The Chamber supports programs that advance the ability of Indiana companies to leverage technologies and skills that improve innovation in product development and facilitate manufacturing and production advancements, in order to offer superior products and services to the emerging IoT economy. This is especially true when these companies leverage other Indiana companies as the source for those technologies, skills and innovation.

Through the Indiana Technology and Innovation Council, managed by the Chamber, we will work to encourage the use of all available mechanisms, including tax policy, economic incentives, support for collaboration between Indiana companies and promotion of these efforts on national and international levels.

We believe Indiana has the potential be a national and potentially global leader in helping companies elevate their products for IoT. The impact affects both Hoosier companies that supply Internet of Things technologies and skills, such as data analytics, sensors, networks, software, technology consulting and cloud services, as well as those that consume them to make superior products and services for global markets.

Tech Thursday: Parker’s Pointers

EDITOR’S NOTE: BizVoice® has featured technology/innovation stories throughout its 18-year history. Look for these flashbacks each Thursday. Here is a 2014 favorite.

Kent Parker’s story is not unique. He grew up in Indiana (a sixth-generation Hoosier in Gibson County), attended school here (the University of Evansville with a 1983 degree in mechanical engineering) and began his working life (three years with United Technologies Corporation) in Indianapolis. Parker returned (with a home in New Harmony and numerous business and civic involvements) years later after a highly successful career that included key roles at Caribou Coffee in Minneapolis and Ariba (a software and information technology firm) in Sunnyvale, California.

The entrepreneur and investor admits, “I never once considered after I left Indiana in 1985 that I would come back here to try and make a living. It just never crossed my mind.” But Parker is back now.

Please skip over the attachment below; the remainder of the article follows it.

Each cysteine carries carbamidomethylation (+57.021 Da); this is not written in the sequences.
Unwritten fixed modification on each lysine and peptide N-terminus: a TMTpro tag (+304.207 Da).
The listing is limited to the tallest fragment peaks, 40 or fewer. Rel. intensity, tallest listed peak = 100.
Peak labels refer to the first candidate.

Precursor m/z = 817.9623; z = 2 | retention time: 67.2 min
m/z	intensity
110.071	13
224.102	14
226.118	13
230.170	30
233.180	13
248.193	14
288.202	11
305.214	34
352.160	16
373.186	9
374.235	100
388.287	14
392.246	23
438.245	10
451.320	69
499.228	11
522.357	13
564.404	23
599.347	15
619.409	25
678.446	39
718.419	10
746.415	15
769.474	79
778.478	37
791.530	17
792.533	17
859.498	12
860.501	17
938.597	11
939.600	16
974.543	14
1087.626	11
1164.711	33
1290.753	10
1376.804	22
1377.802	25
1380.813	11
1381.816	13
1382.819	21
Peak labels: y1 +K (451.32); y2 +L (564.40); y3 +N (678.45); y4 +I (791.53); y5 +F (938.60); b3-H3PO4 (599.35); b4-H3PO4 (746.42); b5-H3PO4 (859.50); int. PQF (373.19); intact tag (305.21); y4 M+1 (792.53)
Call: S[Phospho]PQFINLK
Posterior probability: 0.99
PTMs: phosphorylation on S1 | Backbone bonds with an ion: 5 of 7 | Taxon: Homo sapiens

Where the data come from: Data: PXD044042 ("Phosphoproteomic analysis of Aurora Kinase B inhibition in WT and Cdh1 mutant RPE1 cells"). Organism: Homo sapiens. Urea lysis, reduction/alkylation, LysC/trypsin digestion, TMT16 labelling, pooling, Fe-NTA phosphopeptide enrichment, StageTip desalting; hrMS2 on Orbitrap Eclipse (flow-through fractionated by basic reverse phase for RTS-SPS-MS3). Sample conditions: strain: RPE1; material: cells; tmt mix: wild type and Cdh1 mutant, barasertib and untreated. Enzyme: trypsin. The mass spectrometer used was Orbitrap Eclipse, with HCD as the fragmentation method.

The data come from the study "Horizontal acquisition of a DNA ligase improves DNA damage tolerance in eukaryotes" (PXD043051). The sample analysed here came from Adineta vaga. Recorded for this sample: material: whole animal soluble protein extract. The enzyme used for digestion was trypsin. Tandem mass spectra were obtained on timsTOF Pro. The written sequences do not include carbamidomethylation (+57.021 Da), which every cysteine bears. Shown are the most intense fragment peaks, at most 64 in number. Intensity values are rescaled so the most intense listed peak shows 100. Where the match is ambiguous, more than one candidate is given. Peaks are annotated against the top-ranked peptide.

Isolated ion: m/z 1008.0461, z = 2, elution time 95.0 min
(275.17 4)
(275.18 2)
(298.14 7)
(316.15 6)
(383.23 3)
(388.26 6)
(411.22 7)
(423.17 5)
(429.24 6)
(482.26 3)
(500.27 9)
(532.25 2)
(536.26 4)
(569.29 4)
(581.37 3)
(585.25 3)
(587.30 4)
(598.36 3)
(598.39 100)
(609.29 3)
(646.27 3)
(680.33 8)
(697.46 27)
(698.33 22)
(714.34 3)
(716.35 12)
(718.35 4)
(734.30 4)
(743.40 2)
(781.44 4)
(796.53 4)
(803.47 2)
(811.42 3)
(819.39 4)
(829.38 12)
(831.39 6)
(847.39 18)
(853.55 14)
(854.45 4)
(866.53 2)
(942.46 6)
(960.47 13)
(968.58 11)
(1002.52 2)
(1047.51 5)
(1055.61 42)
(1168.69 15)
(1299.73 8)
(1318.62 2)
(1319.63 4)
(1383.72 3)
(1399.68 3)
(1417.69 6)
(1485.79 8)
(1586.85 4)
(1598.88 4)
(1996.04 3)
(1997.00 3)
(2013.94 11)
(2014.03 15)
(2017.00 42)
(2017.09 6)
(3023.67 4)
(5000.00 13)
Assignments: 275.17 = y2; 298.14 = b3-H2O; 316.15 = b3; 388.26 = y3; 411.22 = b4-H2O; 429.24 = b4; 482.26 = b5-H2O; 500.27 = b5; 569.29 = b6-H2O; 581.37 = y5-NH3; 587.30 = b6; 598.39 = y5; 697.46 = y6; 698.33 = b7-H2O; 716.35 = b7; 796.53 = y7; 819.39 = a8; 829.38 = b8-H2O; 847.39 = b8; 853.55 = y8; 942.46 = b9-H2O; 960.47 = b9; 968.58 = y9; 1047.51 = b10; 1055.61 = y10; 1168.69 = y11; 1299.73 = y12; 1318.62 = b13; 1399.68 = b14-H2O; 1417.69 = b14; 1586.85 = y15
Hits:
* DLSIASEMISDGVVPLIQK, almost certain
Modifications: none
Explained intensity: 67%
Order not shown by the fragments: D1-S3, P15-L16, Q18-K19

BizVoice: You mentioned that people are the most important factor for growing successful businesses. Does Indiana have enough people – entrepreneurs, members of the workforce?

Kent Parker: “I think there are. Entrepreneurism is locally driven. It requires an entrepreneurial community; within that community, there are layers of people and their roles. When we started Caribou Coffee, the managers and employees we hired – not classic entrepreneurs, but people with skills who were interested in this new kind of activity, new kind of company and the excitement around that.

“What makes an entrepreneurial venture successful is the ability to attract the people who are motivated to have the kind of career experience that truly is much different than working in a larger company or long-established company. You need this entire ecosystem.”

Read the full story online.

And learn more about the Indiana Chamber’s new Technology & Innovation Council. Want to participate? Contact Mark Lawrance at mlawrance(at)indianachamber.com.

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Screening Data Center Providers: Discerning a Provider that Won’t Let You Down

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For companies looking to quickly expand their data center capabilities without building out their own facilities, outsourcing is increasingly a favored, no-brainer option. While outsourcing options abound, pinpointing the one that best fulfills your company’s needs and long-term goals without wasting resources requires careful consideration of numerous factors.